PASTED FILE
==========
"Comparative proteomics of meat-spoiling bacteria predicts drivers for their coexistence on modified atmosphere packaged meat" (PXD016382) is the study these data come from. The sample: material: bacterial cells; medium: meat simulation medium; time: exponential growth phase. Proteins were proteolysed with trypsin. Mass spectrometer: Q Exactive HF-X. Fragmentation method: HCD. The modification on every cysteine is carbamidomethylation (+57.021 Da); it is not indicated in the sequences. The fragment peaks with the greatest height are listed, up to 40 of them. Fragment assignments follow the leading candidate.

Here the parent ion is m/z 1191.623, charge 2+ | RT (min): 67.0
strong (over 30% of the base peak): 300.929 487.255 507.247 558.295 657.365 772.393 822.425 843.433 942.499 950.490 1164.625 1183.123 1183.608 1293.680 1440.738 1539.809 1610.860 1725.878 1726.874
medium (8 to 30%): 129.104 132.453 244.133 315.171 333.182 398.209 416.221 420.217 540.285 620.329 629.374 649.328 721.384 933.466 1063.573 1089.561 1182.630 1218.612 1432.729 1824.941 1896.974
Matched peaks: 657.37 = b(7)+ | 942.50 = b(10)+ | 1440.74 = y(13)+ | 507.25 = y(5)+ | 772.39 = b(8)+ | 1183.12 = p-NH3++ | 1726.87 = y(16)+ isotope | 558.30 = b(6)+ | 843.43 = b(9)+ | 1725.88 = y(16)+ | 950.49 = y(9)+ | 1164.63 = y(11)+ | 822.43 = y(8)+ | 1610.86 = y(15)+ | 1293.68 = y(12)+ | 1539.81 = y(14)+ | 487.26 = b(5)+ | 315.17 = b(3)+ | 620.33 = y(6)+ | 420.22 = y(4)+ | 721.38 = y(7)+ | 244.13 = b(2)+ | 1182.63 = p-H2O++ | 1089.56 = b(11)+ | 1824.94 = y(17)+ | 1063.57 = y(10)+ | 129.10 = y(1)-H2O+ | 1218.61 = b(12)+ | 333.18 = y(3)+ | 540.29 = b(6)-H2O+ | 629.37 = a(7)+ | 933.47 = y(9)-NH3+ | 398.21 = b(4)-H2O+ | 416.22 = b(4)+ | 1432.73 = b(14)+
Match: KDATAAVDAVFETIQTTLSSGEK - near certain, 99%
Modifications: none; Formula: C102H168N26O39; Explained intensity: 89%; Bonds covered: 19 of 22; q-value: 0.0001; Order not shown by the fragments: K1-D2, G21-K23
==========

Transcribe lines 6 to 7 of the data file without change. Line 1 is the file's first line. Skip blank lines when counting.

Match: KDATAAVDAVFETIQTTLSSGEK - near certain, 99%
Modifications: none; Formula: C102H168N26O39; Explained intensity: 89%; Bonds covered: 19 of 22; q-value: 0.0001; Order not shown by the fragments: K1-D2, G21-K23